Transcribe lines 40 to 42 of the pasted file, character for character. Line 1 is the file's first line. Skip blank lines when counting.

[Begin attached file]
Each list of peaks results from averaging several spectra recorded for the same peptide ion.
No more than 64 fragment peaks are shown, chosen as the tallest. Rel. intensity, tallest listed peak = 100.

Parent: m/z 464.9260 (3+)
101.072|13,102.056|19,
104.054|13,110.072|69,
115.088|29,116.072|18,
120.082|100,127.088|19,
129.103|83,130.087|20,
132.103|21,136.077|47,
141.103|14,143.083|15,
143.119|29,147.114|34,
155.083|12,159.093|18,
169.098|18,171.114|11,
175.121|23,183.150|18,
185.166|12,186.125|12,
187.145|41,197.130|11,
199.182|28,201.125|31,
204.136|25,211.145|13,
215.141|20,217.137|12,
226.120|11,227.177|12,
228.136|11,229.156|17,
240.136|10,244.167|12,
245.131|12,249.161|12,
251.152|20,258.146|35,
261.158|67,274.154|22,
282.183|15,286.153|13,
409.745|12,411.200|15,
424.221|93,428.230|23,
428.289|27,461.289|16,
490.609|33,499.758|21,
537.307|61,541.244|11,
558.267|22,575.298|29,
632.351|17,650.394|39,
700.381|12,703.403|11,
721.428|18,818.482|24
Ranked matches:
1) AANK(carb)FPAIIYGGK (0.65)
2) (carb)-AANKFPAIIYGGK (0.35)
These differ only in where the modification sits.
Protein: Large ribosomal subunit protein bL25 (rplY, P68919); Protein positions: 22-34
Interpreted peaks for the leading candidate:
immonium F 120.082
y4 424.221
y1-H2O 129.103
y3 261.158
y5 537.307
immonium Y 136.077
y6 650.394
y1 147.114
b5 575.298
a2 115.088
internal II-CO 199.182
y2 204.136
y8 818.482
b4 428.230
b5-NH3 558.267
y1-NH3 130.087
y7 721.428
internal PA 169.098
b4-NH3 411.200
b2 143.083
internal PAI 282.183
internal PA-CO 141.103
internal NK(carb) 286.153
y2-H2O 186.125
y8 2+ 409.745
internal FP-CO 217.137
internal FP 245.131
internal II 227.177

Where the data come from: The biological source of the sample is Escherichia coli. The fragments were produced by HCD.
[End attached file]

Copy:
Protein: Large ribosomal subunit protein bL25 (rplY, P68919); Protein positions: 22-34
Interpreted peaks for the leading candidate:
immonium F 120.082